Food and shelter as determinants of food choice by an herbivorous marine amphipod
Duffy, J. Emmett
Hay, Mark E.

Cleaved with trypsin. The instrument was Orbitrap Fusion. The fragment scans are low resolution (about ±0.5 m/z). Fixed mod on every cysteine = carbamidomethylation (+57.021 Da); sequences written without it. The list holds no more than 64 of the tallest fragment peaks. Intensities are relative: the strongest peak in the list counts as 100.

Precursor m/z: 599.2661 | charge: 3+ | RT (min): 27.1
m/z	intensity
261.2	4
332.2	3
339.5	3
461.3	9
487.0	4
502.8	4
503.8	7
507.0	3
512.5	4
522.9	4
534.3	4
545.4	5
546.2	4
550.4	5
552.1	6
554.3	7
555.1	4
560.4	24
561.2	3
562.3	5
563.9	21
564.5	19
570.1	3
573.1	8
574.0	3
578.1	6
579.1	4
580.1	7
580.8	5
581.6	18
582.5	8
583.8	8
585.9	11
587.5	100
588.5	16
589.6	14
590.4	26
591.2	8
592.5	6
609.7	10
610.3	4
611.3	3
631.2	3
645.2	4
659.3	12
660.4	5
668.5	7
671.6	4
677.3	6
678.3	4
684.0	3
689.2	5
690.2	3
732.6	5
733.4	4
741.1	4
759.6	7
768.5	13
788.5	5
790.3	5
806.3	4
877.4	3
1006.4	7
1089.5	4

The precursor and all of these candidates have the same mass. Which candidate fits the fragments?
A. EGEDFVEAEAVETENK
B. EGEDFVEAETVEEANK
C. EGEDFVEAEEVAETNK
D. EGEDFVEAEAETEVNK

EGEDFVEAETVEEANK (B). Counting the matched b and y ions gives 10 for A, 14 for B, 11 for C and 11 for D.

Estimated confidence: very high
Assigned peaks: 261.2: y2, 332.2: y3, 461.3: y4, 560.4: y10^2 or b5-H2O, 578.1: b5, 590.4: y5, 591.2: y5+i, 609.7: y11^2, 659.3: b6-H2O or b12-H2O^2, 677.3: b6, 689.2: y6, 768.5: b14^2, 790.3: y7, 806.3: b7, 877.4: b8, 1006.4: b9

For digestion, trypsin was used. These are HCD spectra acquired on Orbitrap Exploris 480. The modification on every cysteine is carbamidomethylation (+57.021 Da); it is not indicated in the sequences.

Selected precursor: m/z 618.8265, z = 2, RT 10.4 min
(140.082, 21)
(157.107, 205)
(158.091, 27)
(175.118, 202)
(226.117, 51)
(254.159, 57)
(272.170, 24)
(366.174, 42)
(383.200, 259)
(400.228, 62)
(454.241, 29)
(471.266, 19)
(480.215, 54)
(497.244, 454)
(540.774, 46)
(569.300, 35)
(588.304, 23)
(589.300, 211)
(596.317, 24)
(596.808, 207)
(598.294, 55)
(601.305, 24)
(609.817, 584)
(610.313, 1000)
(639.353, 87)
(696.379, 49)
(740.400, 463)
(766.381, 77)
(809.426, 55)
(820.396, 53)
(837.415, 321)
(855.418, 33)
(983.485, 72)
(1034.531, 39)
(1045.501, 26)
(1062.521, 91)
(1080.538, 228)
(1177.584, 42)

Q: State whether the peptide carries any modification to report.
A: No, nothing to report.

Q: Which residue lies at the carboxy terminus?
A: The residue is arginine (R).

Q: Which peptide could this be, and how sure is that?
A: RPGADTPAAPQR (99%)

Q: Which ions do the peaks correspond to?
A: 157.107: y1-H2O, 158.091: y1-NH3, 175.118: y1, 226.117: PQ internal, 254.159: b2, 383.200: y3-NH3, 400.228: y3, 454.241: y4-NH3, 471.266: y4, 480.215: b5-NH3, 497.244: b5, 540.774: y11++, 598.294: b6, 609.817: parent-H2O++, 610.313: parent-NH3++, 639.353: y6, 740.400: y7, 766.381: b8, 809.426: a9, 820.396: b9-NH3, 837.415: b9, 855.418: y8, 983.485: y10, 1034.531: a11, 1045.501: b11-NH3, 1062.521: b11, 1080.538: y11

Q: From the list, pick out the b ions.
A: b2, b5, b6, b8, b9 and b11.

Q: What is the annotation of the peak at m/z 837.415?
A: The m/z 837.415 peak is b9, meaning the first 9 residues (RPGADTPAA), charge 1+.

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Because food and habitat are closely linked for small herbivores that live on plants, food choice in the field may be constrained by the need to choose plants that provide safe living sites. We investigated the importance of food value and refuge value in determining the plant utilization patterns ofthe herbivorous marine amphipodAmpithoe iongimana. When offered a choice offive common seaweeds, this amphipod fed most readily on Dietyota and Hypnea and less readily on Sargassum, Chondria, and Caionitophyllum. Rates of feeding on the different seaweeds were unrelated to seaweed gross morphology, toughness, nitrogen, or protein content. When cultured on each of these seaweeds in the laboratory, amphipod survivorship was high on Dictyota (82%), intermediate (35 and 18%, respectively) on Sargassum and Hypnea, and low (0%) on the other seaweeds. Survivorship on the different diets was strongly correlated (r = 0.930) with algal protein content; however, neither protein content nor amphipod performance on the different diets was significantly related to feeding rates on those diets. Additionally, amphipods from the three seaweed species that produced some survivors did not differ in growth rate, fecundity, egg size, or age at first ovulation. Variance in survivorship, and related measures, among sibling groups of amphipods suggested that this amphipod population possessed heritable variation for performance on the different seaweed species. In the field, abundance of A. iongimana on the different species of algae was more clearly related to the preference of omnivorous fishes for these algae than to feeding rates of the amphipods when given those algae in the laboratory. A. iongimana was more abundant on Dietyota and Sargassum (both unpalatable to omnivorous fishes), than on Hypnea, Chondria, and Caionitophyllum (all of which are palatable to fishes). During the season when omnivorous fishes were abundant, density of A. iongimana increased on Dietyota, which is chemically defended from fishes, but decreased or remained unchanged on the seaweeds that are more palatable to fishes. Competition with other amphipods as a group did not appear to explain the distribution of A. iongimana among seaweeds, since there were no negative correlations between A. iongimana abundance and total amphipod abundance in any month. The lack of any consistent relationship between host-plant use in the field and either feeding preference or diet value, as measured by survivorship and reproduction, suggests that host-plant use by A. iongimana may be strongly constrained by requirements for shelter from predation.